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Jusino MA, Banik MT, Palmer JM, Wray AK, Xiao L, Pelton E, Barber JR, Kawahara AY, Gratton C, Peery MZ, Lindner DL.2017. An improved method for utilizing high-throughput amplicon sequencing to determine the diets of insectivorous animals. PeerJ Preprints5:e3184v1https://doi.org/10.7287/peerj.preprints.3184v1
DNA analysis of predator feces using high-throughput amplicon sequencing (HTS) enhances our understanding of predator-prey interactions. However, conclusions drawn from this technique are constrained by biases that occur in multiple steps of the HTS workflow. To better characterize insectivorous animal diets, we used DNA from a diverse set of arthropods to assess PCR biases of commonly used and novel primer pairs for the mitochondrial gene, cytochrome oxidase C subunit 1 (CO1). We compared diversity recovered from HTS of bat guano samples using a commonly used primer pair “ZBJ” to results using the novel primer pair “ANML”. To parameterize our bioinformatics pipeline, we created an arthropod mock community consisting of single-copy (cloned) CO1 sequences. To examine biases associated with both PCR and HTS, mock community members were combined in equimolar amounts both pre- and post-PCR. We validated our system using guano from bats fed known diets and using composite samples of morphologically identified insects collected in pitfall traps. In PCR tests, the ANML primer pair amplified 58 of 59 arthropod taxa (98%) whereas ZBJ amplified 24 of 59 taxa (41%). Furthermore, in an HTS comparison of field-collected samples, the ANML primers detected nearly four-fold more arthropod taxa than the ZBJ primers. The additional arthropods detected include medically and economically relevant insect groups such as mosquitoes. Results revealed biases at both the PCR and sequencing levels, demonstrating the pitfalls associated with using HTS read numbers as proxies for abundance. The use of an arthropod mock community allowed for improved bioinformatics pipeline parameterization.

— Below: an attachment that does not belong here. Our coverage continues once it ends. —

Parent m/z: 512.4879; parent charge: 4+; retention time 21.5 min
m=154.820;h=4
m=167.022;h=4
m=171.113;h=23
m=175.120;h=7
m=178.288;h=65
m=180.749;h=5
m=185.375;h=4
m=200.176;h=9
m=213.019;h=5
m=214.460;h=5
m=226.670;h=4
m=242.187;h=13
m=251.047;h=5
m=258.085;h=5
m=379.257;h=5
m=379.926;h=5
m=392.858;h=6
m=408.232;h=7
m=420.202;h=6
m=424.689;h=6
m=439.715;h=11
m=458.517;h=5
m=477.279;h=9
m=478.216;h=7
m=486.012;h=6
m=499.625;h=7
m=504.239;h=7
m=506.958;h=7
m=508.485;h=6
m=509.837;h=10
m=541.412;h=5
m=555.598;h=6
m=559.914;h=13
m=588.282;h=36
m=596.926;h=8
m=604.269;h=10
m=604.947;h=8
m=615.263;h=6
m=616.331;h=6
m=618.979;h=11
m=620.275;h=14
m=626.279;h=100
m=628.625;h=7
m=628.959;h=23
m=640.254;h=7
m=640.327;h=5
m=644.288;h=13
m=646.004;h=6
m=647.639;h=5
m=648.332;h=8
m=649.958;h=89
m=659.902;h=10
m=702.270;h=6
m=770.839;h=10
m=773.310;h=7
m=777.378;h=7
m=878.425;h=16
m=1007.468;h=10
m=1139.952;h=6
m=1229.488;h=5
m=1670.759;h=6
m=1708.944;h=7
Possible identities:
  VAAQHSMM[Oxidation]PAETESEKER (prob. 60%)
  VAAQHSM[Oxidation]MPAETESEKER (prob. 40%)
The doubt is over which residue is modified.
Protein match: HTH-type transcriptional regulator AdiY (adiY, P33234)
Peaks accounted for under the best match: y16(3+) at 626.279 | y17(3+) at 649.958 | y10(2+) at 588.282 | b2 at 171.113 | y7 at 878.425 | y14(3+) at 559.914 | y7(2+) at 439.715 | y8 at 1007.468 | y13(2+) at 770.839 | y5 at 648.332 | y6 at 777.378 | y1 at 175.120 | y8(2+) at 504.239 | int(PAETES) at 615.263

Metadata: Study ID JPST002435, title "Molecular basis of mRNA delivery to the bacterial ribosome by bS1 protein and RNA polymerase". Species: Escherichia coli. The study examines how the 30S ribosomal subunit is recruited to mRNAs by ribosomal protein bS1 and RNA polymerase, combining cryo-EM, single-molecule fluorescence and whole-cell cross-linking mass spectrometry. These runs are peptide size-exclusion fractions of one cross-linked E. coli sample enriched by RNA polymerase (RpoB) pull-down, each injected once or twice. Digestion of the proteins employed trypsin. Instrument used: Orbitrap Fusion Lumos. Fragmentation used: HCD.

This manuscript is currently under review at Molecular Ecology Resources and the submission of this preprint was approved by the editorial board of Molecular Ecology Resources.
Appendix S1 – DNA extraction details for the CLS extraction for arthropods